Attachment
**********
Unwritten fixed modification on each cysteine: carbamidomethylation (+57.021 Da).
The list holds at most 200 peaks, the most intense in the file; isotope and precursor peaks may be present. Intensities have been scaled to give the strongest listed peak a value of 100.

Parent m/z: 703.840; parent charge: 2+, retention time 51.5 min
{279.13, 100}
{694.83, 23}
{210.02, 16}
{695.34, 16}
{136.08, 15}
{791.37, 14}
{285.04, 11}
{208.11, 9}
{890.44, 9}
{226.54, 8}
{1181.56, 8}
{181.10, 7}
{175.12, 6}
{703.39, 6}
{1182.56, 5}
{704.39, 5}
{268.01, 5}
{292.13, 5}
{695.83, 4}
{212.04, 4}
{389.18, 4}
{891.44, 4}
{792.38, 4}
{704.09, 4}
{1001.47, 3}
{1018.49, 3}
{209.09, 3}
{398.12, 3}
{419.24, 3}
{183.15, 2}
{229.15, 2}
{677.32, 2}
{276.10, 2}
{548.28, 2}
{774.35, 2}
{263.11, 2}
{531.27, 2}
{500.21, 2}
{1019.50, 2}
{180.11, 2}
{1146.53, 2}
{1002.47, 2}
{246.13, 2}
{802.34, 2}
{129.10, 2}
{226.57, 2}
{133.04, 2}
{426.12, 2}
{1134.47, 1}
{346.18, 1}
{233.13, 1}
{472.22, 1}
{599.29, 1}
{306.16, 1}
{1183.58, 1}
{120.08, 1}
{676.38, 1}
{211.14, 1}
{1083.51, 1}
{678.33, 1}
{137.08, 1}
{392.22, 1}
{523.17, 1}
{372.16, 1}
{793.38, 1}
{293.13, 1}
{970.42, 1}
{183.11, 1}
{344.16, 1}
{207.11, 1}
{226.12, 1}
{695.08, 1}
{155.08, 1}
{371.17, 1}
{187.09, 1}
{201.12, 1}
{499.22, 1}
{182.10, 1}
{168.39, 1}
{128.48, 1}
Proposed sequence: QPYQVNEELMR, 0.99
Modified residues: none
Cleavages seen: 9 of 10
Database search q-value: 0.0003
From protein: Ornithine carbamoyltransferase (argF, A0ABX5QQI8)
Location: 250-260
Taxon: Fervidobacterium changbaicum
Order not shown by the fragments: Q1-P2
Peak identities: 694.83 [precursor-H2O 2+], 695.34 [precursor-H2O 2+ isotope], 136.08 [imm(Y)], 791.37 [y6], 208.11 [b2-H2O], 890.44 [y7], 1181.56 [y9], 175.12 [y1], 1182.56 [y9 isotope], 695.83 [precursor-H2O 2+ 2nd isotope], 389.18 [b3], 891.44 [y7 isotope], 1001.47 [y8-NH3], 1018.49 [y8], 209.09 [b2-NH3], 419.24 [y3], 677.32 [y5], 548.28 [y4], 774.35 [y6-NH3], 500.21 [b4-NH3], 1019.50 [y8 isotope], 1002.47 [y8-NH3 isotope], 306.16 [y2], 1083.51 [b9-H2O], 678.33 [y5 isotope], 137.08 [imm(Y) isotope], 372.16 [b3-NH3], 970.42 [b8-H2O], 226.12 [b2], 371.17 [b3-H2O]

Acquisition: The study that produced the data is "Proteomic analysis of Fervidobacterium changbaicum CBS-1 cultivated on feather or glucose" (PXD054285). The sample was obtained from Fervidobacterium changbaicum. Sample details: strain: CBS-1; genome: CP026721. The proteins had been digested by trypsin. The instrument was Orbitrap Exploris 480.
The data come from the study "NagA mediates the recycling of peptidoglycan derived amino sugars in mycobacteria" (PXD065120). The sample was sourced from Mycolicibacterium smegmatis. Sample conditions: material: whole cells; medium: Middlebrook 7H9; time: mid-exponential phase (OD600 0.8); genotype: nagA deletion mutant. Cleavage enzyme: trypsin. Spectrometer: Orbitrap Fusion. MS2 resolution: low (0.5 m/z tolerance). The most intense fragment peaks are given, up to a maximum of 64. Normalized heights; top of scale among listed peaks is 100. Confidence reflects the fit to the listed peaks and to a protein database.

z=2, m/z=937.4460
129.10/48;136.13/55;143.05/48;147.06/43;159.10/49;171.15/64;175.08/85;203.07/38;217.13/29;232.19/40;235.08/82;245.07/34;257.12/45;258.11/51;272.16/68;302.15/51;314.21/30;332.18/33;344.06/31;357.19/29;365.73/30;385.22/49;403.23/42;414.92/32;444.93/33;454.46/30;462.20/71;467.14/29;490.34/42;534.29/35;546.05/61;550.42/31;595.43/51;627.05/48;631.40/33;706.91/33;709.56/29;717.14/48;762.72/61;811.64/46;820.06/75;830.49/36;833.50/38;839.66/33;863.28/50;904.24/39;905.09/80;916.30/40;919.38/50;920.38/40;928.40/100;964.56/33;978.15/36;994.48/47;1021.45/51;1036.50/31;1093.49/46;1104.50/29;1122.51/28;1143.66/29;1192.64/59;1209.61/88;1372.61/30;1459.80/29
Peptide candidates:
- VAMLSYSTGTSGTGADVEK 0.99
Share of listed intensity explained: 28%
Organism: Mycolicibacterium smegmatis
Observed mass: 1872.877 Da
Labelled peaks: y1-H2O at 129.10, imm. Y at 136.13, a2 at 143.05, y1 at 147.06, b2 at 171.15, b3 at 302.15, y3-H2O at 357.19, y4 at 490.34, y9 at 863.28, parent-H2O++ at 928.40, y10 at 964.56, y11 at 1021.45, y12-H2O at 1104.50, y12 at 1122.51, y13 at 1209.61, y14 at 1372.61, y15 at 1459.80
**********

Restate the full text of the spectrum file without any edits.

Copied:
Unwritten fixed modification on each cysteine: carbamidomethylation (+57.021 Da).
The list holds at most 200 peaks, the most intense in the file; isotope and precursor peaks may be present. Intensities have been scaled to give the strongest listed peak a value of 100.

Parent m/z: 703.840; parent charge: 2+, retention time 51.5 min
{279.13, 100}
{694.83, 23}
{210.02, 16}
{695.34, 16}
{136.08, 15}
{791.37, 14}
{285.04, 11}
{208.11, 9}
{890.44, 9}
{226.54, 8}
{1181.56, 8}
{181.10, 7}
{175.12, 6}
{703.39, 6}
{1182.56, 5}
{704.39, 5}
{268.01, 5}
{292.13, 5}
{695.83, 4}
{212.04, 4}
{389.18, 4}
{891.44, 4}
{792.38, 4}
{704.09, 4}
{1001.47, 3}
{1018.49, 3}
{209.09, 3}
{398.12, 3}
{419.24, 3}
{183.15, 2}
{229.15, 2}
{677.32, 2}
{276.10, 2}
{548.28, 2}
{774.35, 2}
{263.11, 2}
{531.27, 2}
{500.21, 2}
{1019.50, 2}
{180.11, 2}
{1146.53, 2}
{1002.47, 2}
{246.13, 2}
{802.34, 2}
{129.10, 2}
{226.57, 2}
{133.04, 2}
{426.12, 2}
{1134.47, 1}
{346.18, 1}
{233.13, 1}
{472.22, 1}
{599.29, 1}
{306.16, 1}
{1183.58, 1}
{120.08, 1}
{676.38, 1}
{211.14, 1}
{1083.51, 1}
{678.33, 1}
{137.08, 1}
{392.22, 1}
{523.17, 1}
{372.16, 1}
{793.38, 1}
{293.13, 1}
{970.42, 1}
{183.11, 1}
{344.16, 1}
{207.11, 1}
{226.12, 1}
{695.08, 1}
{155.08, 1}
{371.17, 1}
{187.09, 1}
{201.12, 1}
{499.22, 1}
{182.10, 1}
{168.39, 1}
{128.48, 1}
Proposed sequence: QPYQVNEELMR, 0.99
Modified residues: none
Cleavages seen: 9 of 10
Database search q-value: 0.0003
From protein: Ornithine carbamoyltransferase (argF, A0ABX5QQI8)
Location: 250-260
Taxon: Fervidobacterium changbaicum
Order not shown by the fragments: Q1-P2
Peak identities: 694.83 [precursor-H2O 2+], 695.34 [precursor-H2O 2+ isotope], 136.08 [imm(Y)], 791.37 [y6], 208.11 [b2-H2O], 890.44 [y7], 1181.56 [y9], 175.12 [y1], 1182.56 [y9 isotope], 695.83 [precursor-H2O 2+ 2nd isotope], 389.18 [b3], 891.44 [y7 isotope], 1001.47 [y8-NH3], 1018.49 [y8], 209.09 [b2-NH3], 419.24 [y3], 677.32 [y5], 548.28 [y4], 774.35 [y6-NH3], 500.21 [b4-NH3], 1019.50 [y8 isotope], 1002.47 [y8-NH3 isotope], 306.16 [y2], 1083.51 [b9-H2O], 678.33 [y5 isotope], 137.08 [imm(Y) isotope], 372.16 [b3-NH3], 970.42 [b8-H2O], 226.12 [b2], 371.17 [b3-H2O]

Acquisition: The study that produced the data is "Proteomic analysis of Fervidobacterium changbaicum CBS-1 cultivated on feather or glucose" (PXD054285). The sample was obtained from Fervidobacterium changbaicum. Sample details: strain: CBS-1; genome: CP026721. The proteins had been digested by trypsin. The instrument was Orbitrap Exploris 480.
The data come from the study "NagA mediates the recycling of peptidoglycan derived amino sugars in mycobacteria" (PXD065120). The sample was sourced from Mycolicibacterium smegmatis. Sample conditions: material: whole cells; medium: Middlebrook 7H9; time: mid-exponential phase (OD600 0.8); genotype: nagA deletion mutant. Cleavage enzyme: trypsin. Spectrometer: Orbitrap Fusion. MS2 resolution: low (0.5 m/z tolerance). The most intense fragment peaks are given, up to a maximum of 64. Normalized heights; top of scale among listed peaks is 100. Confidence reflects the fit to the listed peaks and to a protein database.

z=2, m/z=937.4460
129.10/48;136.13/55;143.05/48;147.06/43;159.10/49;171.15/64;175.08/85;203.07/38;217.13/29;232.19/40;235.08/82;245.07/34;257.12/45;258.11/51;272.16/68;302.15/51;314.21/30;332.18/33;344.06/31;357.19/29;365.73/30;385.22/49;403.23/42;414.92/32;444.93/33;454.46/30;462.20/71;467.14/29;490.34/42;534.29/35;546.05/61;550.42/31;595.43/51;627.05/48;631.40/33;706.91/33;709.56/29;717.14/48;762.72/61;811.64/46;820.06/75;830.49/36;833.50/38;839.66/33;863.28/50;904.24/39;905.09/80;916.30/40;919.38/50;920.38/40;928.40/100;964.56/33;978.15/36;994.48/47;1021.45/51;1036.50/31;1093.49/46;1104.50/29;1122.51/28;1143.66/29;1192.64/59;1209.61/88;1372.61/30;1459.80/29
Peptide candidates:
- VAMLSYSTGTSGTGADVEK 0.99
Share of listed intensity explained: 28%
Organism: Mycolicibacterium smegmatis
Observed mass: 1872.877 Da
Labelled peaks: y1-H2O at 129.10, imm. Y at 136.13, a2 at 143.05, y1 at 147.06, b2 at 171.15, b3 at 302.15, y3-H2O at 357.19, y4 at 490.34, y9 at 863.28, parent-H2O++ at 928.40, y10 at 964.56, y11 at 1021.45, y12-H2O at 1104.50, y12 at 1122.51, y13 at 1209.61, y14 at 1372.61, y15 at 1459.80